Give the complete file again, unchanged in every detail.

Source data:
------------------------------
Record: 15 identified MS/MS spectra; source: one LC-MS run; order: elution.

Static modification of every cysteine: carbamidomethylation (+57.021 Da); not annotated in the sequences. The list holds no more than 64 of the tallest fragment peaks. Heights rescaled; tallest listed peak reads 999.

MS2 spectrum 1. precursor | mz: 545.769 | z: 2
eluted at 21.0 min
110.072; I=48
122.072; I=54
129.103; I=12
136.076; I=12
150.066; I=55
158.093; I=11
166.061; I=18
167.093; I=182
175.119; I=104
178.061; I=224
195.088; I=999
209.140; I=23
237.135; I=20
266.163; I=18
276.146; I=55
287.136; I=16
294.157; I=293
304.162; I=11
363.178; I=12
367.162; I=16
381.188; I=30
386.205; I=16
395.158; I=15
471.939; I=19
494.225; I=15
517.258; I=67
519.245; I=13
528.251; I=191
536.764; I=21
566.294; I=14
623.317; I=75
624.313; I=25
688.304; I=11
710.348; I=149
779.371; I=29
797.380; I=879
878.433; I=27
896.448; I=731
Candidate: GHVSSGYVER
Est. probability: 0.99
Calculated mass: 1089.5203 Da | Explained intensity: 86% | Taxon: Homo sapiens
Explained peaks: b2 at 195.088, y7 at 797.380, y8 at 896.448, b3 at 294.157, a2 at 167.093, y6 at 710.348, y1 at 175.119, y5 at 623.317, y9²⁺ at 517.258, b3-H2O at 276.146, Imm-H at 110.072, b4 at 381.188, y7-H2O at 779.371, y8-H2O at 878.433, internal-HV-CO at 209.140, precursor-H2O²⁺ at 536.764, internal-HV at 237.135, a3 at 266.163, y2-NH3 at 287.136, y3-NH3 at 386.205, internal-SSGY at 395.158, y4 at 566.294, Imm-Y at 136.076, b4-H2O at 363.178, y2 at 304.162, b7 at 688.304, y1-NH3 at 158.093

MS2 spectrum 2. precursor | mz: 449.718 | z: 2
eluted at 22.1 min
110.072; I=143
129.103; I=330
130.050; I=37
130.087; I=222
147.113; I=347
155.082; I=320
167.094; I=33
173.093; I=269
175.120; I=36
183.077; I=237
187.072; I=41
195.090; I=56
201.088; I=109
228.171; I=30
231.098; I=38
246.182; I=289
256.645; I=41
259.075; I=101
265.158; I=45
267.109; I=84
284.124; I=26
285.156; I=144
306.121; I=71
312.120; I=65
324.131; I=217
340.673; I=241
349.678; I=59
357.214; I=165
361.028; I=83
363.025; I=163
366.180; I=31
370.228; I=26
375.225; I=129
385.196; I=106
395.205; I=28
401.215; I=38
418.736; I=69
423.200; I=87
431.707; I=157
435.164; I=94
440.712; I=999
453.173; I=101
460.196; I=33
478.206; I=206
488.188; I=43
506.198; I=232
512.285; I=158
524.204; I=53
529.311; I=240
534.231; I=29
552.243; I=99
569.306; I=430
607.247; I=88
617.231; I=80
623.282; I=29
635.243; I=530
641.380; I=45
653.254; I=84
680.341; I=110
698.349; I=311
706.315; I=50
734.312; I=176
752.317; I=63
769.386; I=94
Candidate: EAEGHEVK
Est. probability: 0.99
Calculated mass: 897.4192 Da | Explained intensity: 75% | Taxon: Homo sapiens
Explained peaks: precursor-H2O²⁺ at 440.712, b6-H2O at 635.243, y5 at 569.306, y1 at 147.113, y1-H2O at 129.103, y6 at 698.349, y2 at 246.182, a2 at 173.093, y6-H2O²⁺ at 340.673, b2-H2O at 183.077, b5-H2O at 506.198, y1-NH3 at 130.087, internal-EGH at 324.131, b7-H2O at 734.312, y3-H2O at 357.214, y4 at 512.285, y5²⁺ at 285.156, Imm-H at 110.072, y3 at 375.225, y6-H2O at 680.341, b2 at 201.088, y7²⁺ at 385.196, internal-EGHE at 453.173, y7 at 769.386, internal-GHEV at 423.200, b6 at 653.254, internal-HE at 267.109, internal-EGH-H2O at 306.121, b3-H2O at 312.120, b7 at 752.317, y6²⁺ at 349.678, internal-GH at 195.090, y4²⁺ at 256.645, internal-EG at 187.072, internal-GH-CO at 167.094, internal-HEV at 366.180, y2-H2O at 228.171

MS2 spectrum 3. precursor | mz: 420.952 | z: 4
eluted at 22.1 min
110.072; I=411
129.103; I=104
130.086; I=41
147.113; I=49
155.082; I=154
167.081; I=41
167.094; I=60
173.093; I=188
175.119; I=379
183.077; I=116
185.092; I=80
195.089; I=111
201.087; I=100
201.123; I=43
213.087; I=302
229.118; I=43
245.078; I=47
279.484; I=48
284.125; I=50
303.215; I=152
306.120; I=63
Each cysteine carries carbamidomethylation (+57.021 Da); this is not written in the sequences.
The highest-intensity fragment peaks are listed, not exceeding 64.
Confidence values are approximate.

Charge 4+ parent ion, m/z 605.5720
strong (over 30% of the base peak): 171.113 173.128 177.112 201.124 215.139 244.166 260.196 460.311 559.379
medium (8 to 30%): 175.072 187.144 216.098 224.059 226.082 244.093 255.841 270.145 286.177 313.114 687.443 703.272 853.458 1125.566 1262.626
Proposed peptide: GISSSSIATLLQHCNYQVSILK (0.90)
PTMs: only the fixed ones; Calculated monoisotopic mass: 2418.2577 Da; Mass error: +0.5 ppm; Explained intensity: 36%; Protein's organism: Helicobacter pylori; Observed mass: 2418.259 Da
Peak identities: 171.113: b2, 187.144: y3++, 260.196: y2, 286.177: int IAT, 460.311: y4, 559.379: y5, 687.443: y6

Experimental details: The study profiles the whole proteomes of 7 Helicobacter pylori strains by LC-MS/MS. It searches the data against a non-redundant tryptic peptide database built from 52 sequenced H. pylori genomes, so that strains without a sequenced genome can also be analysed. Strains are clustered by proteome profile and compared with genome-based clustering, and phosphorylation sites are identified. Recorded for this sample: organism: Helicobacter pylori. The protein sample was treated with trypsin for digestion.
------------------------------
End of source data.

Record: 15 identified MS/MS spectra; source: one LC-MS run; order: elution.

Static modification of every cysteine: carbamidomethylation (+57.021 Da); not annotated in the sequences. The list holds no more than 64 of the tallest fragment peaks. Heights rescaled; tallest listed peak reads 999.

MS2 spectrum 1. precursor | mz: 545.769 | z: 2
eluted at 21.0 min
110.072; I=48
122.072; I=54
129.103; I=12
136.076; I=12
150.066; I=55
158.093; I=11
166.061; I=18
167.093; I=182
175.119; I=104
178.061; I=224
195.088; I=999
209.140; I=23
237.135; I=20
266.163; I=18
276.146; I=55
287.136; I=16
294.157; I=293
304.162; I=11
363.178; I=12
367.162; I=16
381.188; I=30
386.205; I=16
395.158; I=15
471.939; I=19
494.225; I=15
517.258; I=67
519.245; I=13
528.251; I=191
536.764; I=21
566.294; I=14
623.317; I=75
624.313; I=25
688.304; I=11
710.348; I=149
779.371; I=29
797.380; I=879
878.433; I=27
896.448; I=731
Candidate: GHVSSGYVER
Est. probability: 0.99
Calculated mass: 1089.5203 Da | Explained intensity: 86% | Taxon: Homo sapiens
Explained peaks: b2 at 195.088, y7 at 797.380, y8 at 896.448, b3 at 294.157, a2 at 167.093, y6 at 710.348, y1 at 175.119, y5 at 623.317, y9²⁺ at 517.258, b3-H2O at 276.146, Imm-H at 110.072, b4 at 381.188, y7-H2O at 779.371, y8-H2O at 878.433, internal-HV-CO at 209.140, precursor-H2O²⁺ at 536.764, internal-HV at 237.135, a3 at 266.163, y2-NH3 at 287.136, y3-NH3 at 386.205, internal-SSGY at 395.158, y4 at 566.294, Imm-Y at 136.076, b4-H2O at 363.178, y2 at 304.162, b7 at 688.304, y1-NH3 at 158.093

MS2 spectrum 2. precursor | mz: 449.718 | z: 2
eluted at 22.1 min
110.072; I=143
129.103; I=330
130.050; I=37
130.087; I=222
147.113; I=347
155.082; I=320
167.094; I=33
173.093; I=269
175.120; I=36
183.077; I=237
187.072; I=41
195.090; I=56
201.088; I=109
228.171; I=30
231.098; I=38
246.182; I=289
256.645; I=41
259.075; I=101
265.158; I=45
267.109; I=84
284.124; I=26
285.156; I=144
306.121; I=71
312.120; I=65
324.131; I=217
340.673; I=241
349.678; I=59
357.214; I=165
361.028; I=83
363.025; I=163
366.180; I=31
370.228; I=26
375.225; I=129
385.196; I=106
395.205; I=28
401.215; I=38
418.736; I=69
423.200; I=87
431.707; I=157
435.164; I=94
440.712; I=999
453.173; I=101
460.196; I=33
478.206; I=206
488.188; I=43
506.198; I=232
512.285; I=158
524.204; I=53
529.311; I=240
534.231; I=29
552.243; I=99
569.306; I=430
607.247; I=88
617.231; I=80
623.282; I=29
635.243; I=530
641.380; I=45
653.254; I=84
680.341; I=110
698.349; I=311
706.315; I=50
734.312; I=176
752.317; I=63
769.386; I=94
Candidate: EAEGHEVK
Est. probability: 0.99
Calculated mass: 897.4192 Da | Explained intensity: 75% | Taxon: Homo sapiens
Explained peaks: precursor-H2O²⁺ at 440.712, b6-H2O at 635.243, y5 at 569.306, y1 at 147.113, y1-H2O at 129.103, y6 at 698.349, y2 at 246.182, a2 at 173.093, y6-H2O²⁺ at 340.673, b2-H2O at 183.077, b5-H2O at 506.198, y1-NH3 at 130.087, internal-EGH at 324.131, b7-H2O at 734.312, y3-H2O at 357.214, y4 at 512.285, y5²⁺ at 285.156, Imm-H at 110.072, y3 at 375.225, y6-H2O at 680.341, b2 at 201.088, y7²⁺ at 385.196, internal-EGHE at 453.173, y7 at 769.386, internal-GHEV at 423.200, b6 at 653.254, internal-HE at 267.109, internal-EGH-H2O at 306.121, b3-H2O at 312.120, b7 at 752.317, y6²⁺ at 349.678, internal-GH at 195.090, y4²⁺ at 256.645, internal-EG at 187.072, internal-GH-CO at 167.094, internal-HEV at 366.180, y2-H2O at 228.171

MS2 spectrum 3. precursor | mz: 420.952 | z: 4
eluted at 22.1 min
110.072; I=411
129.103; I=104
130.086; I=41
147.113; I=49
155.082; I=154
167.081; I=41
167.094; I=60
173.093; I=188
175.119; I=379
183.077; I=116
185.092; I=80
195.089; I=111
201.087; I=100
201.123; I=43
213.087; I=302
229.118; I=43
245.078; I=47
279.484; I=48
284.125; I=50
303.215; I=152
306.120; I=63
Each cysteine carries carbamidomethylation (+57.021 Da); this is not written in the sequences.
The highest-intensity fragment peaks are listed, not exceeding 64.
Confidence values are approximate.

Charge 4+ parent ion, m/z 605.5720
strong (over 30% of the base peak): 171.113 173.128 177.112 201.124 215.139 244.166 260.196 460.311 559.379
medium (8 to 30%): 175.072 187.144 216.098 224.059 226.082 244.093 255.841 270.145 286.177 313.114 687.443 703.272 853.458 1125.566 1262.626
Proposed peptide: GISSSSIATLLQHCNYQVSILK (0.90)
PTMs: only the fixed ones; Calculated monoisotopic mass: 2418.2577 Da; Mass error: +0.5 ppm; Explained intensity: 36%; Protein's organism: Helicobacter pylori; Observed mass: 2418.259 Da
Peak identities: 171.113: b2, 187.144: y3++, 260.196: y2, 286.177: int IAT, 460.311: y4, 559.379: y5, 687.443: y6

Experimental details: The study profiles the whole proteomes of 7 Helicobacter pylori strains by LC-MS/MS. It searches the data against a non-redundant tryptic peptide database built from 52 sequenced H. pylori genomes, so that strains without a sequenced genome can also be analysed. Strains are clustered by proteome profile and compared with genome-based clustering, and phosphorylation sites are identified. Recorded for this sample: organism: Helicobacter pylori. The protein sample was treated with trypsin for digestion.